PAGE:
Missing(s) in Space: Monte Carlo Simulations and a Bayesian Approach to Missing Data in Spatial Econometric Models

Friday, 20 July 2018: 09:42
Oral Presentation
Christoph ZANGGER, University of Zurich, Switzerland
Missing data is a common concern to researchers in the social sciences. Whereas this issue has received increasing attention in sociological research based on survey data (Allison, 2001; Rubin, 1987), researchers face additional challenges when addressing missing data in spatial econometric models. Unlike in the non-spatial case, ignoring missing data is not only a problem in terms of introducing bias when the missing process is at random (`selection on observables'; MAR) or not at random (the reason of missingness is related to missing values; MNAR – Allison, 2001), but also if missings are completely at random (MCAR – Kelejian and Prucha, 2010). Due to the interdependence between units and the corresponding spatial multipliers, ignoring missing data introduces bias in spatial econometric models in any of the three cases (LeSage and Pace, 2009; Wang and Lee, 2013).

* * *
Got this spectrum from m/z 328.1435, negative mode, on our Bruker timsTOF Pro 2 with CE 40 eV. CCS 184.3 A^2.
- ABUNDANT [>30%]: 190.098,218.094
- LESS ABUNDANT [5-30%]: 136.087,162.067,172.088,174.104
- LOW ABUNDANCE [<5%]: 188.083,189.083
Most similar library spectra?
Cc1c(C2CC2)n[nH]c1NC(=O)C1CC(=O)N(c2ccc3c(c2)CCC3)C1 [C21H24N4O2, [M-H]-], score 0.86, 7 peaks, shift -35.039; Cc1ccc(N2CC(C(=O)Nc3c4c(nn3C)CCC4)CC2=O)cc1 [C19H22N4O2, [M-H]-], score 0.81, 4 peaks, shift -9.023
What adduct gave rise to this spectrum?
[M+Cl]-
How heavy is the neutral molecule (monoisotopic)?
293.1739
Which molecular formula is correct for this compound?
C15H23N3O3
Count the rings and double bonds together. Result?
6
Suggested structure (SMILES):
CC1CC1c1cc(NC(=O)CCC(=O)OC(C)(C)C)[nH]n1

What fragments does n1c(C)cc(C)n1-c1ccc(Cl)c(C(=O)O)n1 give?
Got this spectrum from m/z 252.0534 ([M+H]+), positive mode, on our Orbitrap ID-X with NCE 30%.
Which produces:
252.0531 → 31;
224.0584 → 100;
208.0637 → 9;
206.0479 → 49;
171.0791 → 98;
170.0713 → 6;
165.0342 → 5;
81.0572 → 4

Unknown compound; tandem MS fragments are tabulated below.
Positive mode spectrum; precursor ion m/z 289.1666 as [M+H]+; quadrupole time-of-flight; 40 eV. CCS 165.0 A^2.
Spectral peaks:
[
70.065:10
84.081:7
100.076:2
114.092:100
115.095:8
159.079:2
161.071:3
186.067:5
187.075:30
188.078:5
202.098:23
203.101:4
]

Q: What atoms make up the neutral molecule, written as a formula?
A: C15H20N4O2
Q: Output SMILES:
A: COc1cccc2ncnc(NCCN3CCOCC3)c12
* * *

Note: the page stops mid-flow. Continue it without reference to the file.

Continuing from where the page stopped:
Using Monte-Carlo simulations and an empirical application from the field of political science, this paper addresses the outlined problem by means of a Bayesian framework. It can be demonstrated how the amount of bias introduced in parameter estimates is almost independent of the nature of the missing process, although it is marginally lower in the case of missings completely at random. Additionally, the amount of bias generally increases with the strength of the underlying spatial association across all different specifications. Finally, allowing for the simultaneous imputation of missing values and model estimation, the pursued Bayesian approach – although computationally intensive – offers an adequate framework to address this bias introduced in models with spatially lagged variables (and/or errors).